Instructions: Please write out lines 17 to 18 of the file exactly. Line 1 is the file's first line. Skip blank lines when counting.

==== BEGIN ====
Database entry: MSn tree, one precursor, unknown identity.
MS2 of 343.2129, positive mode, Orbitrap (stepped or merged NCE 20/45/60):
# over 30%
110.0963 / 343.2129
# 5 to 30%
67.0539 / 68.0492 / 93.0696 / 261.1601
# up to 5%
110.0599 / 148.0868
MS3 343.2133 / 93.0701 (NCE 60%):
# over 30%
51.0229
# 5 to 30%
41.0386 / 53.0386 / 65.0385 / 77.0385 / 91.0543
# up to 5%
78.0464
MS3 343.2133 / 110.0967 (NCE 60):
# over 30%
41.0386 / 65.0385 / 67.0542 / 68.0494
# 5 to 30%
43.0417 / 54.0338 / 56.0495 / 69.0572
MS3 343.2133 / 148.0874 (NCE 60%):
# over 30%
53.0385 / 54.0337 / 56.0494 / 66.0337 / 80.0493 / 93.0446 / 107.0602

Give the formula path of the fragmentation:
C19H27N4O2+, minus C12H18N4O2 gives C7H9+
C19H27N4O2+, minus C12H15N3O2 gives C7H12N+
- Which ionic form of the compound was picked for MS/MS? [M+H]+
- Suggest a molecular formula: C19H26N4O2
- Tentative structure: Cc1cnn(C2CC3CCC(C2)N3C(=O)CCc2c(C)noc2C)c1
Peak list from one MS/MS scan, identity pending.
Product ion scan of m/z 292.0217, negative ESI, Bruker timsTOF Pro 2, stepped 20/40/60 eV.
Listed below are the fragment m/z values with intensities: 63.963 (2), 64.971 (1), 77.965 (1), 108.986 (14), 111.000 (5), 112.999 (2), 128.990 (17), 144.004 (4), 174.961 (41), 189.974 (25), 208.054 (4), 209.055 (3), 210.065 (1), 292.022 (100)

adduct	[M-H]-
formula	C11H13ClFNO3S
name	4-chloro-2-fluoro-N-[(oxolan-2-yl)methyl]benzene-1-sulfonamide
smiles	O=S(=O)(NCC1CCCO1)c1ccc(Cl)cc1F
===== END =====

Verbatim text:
# over 30%
41.0386 / 65.0385 / 67.0542 / 68.0494